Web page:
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AP-TX--Texas News Digest 1 pm, TX

October 1, 2018

Good afternoon! Here’s a look at AP’s general news coverage in Texas at this hour. Questions about coverage plans are welcome and should be directed to the Dallas AP at 972-991-2100, or, in Texas, 800-442-7189. Email: aptexas@ap.org

Reminder: This information is not for publication or broadcast, and these coverage plans are subject to change. Expected stories may not develop, or late-breaking and more newsworthy events may take precedence. Advisories and digests will keep you up to date. All times are Central.

For up-to-the minute information on AP’s coverage, visit Coverage Plan at newsroom.ap.org




STOCKHOLM — Researchers from the U.S. and Japan won the Nobel Prize in medicine on Monday for discoveries that help the body marshal its cellular troops to attack invading cancers. James Allison of the University of Texas and Tasuku Honjo of Kyoto University will share the 9-million-kronor ($1.01 million) prize for 2018. Their parallel work concerned proteins that act as brakes on the body’s immune system. The discoveries by Allison, 70, and Honjo, 76, “absolutely paved the way for a new approach to cancer treatment,” Dr. Jedd Wolchok, chief of the melanoma and immunotherapeutics service at the Memorial Sloan Kettering Cancer Center in New York, told The Associated Press. By Jim Heintz and David Keyton. SENT: 1,060 words, with photos.





AUSTIN, Texas — Texas is one of just eight states still offering “straight-ticket” voting, a shortcut that allows voters to click one box at the top of the ballot and automatically register votes for a single party’s candidates in every race — as many as 100 offices in some counties. The Houston Chronicle reports it’s a practice that’s going out of style across the U.S., but one proven to help Texas Republicans sweep statewide elections over the past two decades. UPCOMING: 250 words.


WACO — Health officials conducted tests at a landlocked surf resort in Central Texas after a man who visited there died from what is commonly known to as a “brain-eating amoeba.” Waco-McLennan County Public Health District spokesman Kelly Craine told The Associated Press on Monday that results of testing by a team from the Centers for Disease Control and Prevention are expected later this week. UPCOMING: 250 words, photo.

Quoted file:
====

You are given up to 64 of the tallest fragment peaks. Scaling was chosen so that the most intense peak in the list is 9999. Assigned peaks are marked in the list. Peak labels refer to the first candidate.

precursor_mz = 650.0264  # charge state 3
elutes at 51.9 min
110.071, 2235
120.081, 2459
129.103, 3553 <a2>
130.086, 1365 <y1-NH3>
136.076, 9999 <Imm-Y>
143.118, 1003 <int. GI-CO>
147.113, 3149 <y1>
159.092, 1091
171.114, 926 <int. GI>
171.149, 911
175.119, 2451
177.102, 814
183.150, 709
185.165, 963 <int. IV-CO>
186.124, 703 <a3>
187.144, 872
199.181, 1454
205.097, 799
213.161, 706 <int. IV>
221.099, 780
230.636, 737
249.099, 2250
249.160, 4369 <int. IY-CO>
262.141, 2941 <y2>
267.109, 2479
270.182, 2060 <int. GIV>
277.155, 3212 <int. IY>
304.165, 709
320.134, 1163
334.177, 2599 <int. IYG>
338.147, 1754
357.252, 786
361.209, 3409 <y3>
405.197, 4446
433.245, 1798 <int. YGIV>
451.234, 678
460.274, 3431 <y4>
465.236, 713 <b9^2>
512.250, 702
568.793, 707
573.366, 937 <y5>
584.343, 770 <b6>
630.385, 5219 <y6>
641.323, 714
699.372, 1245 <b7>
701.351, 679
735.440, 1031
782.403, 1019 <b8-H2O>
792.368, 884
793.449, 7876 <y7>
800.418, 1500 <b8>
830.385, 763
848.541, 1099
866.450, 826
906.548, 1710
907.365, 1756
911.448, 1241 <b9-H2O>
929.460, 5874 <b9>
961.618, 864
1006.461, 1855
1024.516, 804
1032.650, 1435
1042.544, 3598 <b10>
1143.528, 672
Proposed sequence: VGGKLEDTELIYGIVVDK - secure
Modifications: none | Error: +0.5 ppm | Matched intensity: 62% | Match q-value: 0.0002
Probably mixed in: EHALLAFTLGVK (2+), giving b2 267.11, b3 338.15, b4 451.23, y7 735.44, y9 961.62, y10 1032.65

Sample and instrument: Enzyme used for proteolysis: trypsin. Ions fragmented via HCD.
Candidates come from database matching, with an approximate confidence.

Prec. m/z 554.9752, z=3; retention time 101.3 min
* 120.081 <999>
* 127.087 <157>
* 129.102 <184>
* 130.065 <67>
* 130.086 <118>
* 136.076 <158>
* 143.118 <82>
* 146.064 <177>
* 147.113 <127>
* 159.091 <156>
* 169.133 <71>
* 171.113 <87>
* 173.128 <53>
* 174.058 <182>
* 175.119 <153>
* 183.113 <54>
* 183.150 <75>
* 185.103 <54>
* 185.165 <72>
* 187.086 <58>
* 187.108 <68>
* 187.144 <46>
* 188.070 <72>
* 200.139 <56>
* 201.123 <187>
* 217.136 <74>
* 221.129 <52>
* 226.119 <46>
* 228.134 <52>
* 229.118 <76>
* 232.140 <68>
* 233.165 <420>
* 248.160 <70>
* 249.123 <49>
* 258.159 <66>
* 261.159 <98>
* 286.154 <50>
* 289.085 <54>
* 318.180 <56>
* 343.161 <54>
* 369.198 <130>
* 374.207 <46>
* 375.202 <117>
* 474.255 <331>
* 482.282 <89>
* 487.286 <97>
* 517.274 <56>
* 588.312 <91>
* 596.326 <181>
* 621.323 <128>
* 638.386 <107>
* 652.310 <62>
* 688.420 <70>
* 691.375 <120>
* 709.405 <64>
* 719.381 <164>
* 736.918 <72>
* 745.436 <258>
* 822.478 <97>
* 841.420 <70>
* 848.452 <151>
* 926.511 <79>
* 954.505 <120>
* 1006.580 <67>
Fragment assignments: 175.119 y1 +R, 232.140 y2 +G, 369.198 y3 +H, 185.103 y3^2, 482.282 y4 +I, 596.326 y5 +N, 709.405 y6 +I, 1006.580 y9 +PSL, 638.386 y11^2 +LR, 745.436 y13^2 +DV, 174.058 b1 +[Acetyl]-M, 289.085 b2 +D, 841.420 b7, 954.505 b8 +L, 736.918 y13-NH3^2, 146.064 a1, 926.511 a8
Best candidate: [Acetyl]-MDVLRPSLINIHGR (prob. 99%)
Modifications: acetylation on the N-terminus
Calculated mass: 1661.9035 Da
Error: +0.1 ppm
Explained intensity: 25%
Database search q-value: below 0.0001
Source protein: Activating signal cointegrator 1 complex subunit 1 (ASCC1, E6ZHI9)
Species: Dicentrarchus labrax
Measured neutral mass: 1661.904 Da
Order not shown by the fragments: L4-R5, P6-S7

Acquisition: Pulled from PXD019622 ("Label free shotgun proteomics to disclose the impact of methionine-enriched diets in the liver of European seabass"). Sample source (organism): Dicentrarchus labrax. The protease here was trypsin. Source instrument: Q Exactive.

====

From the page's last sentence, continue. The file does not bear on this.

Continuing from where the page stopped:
NEW YORK — Cellular companies such as Verizon are looking to challenge traditional cable companies with residential internet service that promises to be ultra-fast, affordable and wireless. Using an emerging wireless technology known as 5G, Verizon’s 5G Home service provides an alternative to cable for connecting laptops, phones, TVs and other devices over Wi-Fi. It launches in four U.S. cities on Monday — parts of Houston, Indianapolis, Los Angeles and Sacramento, California. By Mae Anderson. SENT: 860 words, with photo.


— MOSQUE FIRE-REOPENING — A South Texas mosque that was torched early last year has reopened thanks to support from around the world and more than $1 million in donations. Pursuing photos.

— TEXAS POLICE SHOOTING-TRUCK ALARM — The Dallas County District Attorney’s Office says it plans to retry a former suburban Dallas police officer for the 2017 shooting of an unarmed black man.

— HELICOPTER CRASH — The U.S. Coast Guard has suspended its search for possible survivors of a helicopter crash in southeast Alaska in an in accident on a flight from Texas.

— MICHIGAN GRANT-ACTIVE LEARNING — Boosting student engagement in science, technology, engineering and math classrooms is the aim of a federal grant going to the University of Michigan and other schools, including the University of Texas.



ABILENE, Texas — At one point in her then-very young life, Barbara Pierce Bush thought that everyone’s grandfather, George H.W. Bush included, got an inauguration. “I didn’t know what it meant to be president, so I thought that when you were a grandfather, you got an inauguration,” she said, recently speaking with her sister, Jenna Bush Hager, at the Sisters First Dinner, an event for the Texas Tech University Health Sciences Center Laura W. Bush Institute for Women’s Health. The Abilene Reporter-News reports the institute in Abilene works closely with Hendrick Health System to expand programs and opportunities that meet the needs of women. By Brian Bethel, Abilene Reporter-News. SENT: 910 words, with photo.


HOLT, Mich. — It’s a Saturday in June, and the sound of rhythmic drumming echoes off the basement walls of Andrew Tkaczyk’s house in Holt, Michigan. Tkaczyk, 30, nods to the beat, keeping time as his arms, one of which is covered in tattoos, move, sticks in hand, from the cymbals to the drums. Tkaczyk’s at home in his new digs after spending just over two years at his parent’s house in Charlotte, where he adjusted to life as an amputee. A horrific collision between his band’s tour bus and a semi outside El Paso, Texas, in 2015 left Tkaczyk’s body broken. In the aftermath, his and his bandmates’ music careers with metal core group The Ghost Inside have been in limbo. By Rachel Gregco, Lansing State Journal. SENT: 1,910 words.



ARLINGTON, Texas — Whoever the Texas Rangers pick as their manager will have a talented but still-developing group of young 20-something position players. After deciding who will replace Jeff Banister, general manager Jon Daniels is going to have to find the new field boss some starting pitchers. By Stephen Hawkins. UPCOMING. 650 words, photos.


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